Sauger or Saugeye?
Either Way...The Fish are Delectable
by Robb Hoff
December 9, 2012
At the end of the fishing day, it really makes little difference whether or not the fish are sauger or saugeye, just as long as they are out of the water and on their way to the table because both are equally succulent and delicious.
But with each one caught, the question as to whether the fish is a sauger or saugeye is bound to pop up, especially when some of the variations start to come to light from fish to fish. The differences may be so slight that identification can be as muddied as distinguishing the largemouth and Kentucky basses that have also hybridized over centuries.
Actually the sauger and saugeye are overall much harder to tell apart than the largemouth and Kentucky basses because of the varaitions and the degree of shared characteristics found in both sauger and saugeye without the ultimately definitive difference -- even though the types of black markings on the dorsal fin membrane may be the closest thing to a true marker, like the patch of raspberry-colored teeth on the tongue of a Kentucky bass.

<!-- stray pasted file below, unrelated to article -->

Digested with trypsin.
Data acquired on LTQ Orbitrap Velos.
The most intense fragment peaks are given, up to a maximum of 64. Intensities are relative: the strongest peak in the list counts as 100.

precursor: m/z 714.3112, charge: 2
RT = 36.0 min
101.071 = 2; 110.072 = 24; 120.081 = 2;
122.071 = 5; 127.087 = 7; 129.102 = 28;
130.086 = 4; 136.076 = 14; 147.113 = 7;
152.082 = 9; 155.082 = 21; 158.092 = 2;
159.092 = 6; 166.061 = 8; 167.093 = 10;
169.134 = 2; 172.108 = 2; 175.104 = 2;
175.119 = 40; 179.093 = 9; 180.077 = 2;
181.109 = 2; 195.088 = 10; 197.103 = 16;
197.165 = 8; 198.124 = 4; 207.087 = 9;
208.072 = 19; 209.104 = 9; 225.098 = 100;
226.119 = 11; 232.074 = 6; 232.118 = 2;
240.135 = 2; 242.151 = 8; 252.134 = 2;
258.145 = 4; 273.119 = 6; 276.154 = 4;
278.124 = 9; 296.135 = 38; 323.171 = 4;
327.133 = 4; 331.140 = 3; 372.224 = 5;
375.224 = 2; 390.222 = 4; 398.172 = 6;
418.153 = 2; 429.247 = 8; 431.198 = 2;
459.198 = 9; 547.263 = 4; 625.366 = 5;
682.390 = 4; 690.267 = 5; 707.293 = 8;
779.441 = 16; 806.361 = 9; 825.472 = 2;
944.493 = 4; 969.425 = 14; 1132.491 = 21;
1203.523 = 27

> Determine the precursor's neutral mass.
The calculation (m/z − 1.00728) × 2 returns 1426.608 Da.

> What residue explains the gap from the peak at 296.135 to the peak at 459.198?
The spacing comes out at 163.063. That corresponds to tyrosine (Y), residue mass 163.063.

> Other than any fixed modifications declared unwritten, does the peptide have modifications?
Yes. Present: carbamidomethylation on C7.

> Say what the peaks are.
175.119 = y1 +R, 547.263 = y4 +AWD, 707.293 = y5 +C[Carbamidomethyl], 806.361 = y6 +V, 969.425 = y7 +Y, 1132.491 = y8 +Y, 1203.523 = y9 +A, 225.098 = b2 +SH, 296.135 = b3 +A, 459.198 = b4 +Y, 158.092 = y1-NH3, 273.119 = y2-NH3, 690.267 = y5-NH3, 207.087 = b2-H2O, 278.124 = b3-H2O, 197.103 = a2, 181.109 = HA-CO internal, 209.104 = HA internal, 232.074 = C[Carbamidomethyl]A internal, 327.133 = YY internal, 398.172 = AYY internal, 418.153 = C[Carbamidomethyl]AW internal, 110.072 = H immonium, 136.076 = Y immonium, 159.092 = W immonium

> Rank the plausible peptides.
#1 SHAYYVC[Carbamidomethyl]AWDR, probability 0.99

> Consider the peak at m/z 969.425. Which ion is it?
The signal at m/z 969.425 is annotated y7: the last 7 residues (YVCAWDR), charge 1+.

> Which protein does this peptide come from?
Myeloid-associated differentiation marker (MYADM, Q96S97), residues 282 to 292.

Genetic testing may be the only way to ultimately tell and even then the results may show varied degrees of both species present in any sample.
Which is why the ultimate sample for me is the one slathered with Old Bay seasoning and piping hot out of the oven with tender, flaky meat that melts in the mouth.